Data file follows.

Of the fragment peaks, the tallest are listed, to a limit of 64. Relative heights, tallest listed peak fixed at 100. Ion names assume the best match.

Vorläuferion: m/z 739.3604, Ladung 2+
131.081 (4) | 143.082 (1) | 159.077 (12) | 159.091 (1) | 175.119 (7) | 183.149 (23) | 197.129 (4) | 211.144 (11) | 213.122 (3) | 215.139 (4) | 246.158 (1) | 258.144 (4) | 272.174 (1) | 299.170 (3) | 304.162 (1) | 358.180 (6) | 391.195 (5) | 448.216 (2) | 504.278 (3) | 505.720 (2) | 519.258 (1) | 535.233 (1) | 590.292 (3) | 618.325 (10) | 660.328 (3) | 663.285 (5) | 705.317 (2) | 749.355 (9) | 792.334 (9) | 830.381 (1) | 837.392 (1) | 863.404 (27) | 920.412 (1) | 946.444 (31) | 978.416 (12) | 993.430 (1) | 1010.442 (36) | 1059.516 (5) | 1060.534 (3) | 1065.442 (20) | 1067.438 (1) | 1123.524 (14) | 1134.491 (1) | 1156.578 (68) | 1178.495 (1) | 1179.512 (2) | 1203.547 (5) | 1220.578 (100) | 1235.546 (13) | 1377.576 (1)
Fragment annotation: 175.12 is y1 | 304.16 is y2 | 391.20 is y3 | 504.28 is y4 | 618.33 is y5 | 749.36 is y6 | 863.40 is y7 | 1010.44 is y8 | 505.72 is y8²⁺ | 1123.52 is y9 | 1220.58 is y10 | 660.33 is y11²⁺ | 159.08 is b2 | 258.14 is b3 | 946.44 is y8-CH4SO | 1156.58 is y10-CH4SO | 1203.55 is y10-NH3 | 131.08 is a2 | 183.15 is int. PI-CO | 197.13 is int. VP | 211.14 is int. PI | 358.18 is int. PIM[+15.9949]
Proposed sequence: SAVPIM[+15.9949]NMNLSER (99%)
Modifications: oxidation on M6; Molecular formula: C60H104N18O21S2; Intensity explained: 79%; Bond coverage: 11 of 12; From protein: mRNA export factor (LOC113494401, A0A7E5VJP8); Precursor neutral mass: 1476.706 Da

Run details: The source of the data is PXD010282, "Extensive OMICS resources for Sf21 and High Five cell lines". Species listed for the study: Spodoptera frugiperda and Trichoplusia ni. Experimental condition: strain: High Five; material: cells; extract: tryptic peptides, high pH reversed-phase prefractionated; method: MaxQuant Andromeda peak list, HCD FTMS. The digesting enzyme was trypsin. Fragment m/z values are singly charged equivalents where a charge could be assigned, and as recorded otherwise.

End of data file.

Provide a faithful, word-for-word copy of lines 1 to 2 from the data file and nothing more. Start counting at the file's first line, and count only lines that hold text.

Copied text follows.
Of the fragment peaks, the tallest are listed, to a limit of 64. Relative heights, tallest listed peak fixed at 100. Ion names assume the best match.

Vorläuferion: m/z 739.3604, Ladung 2+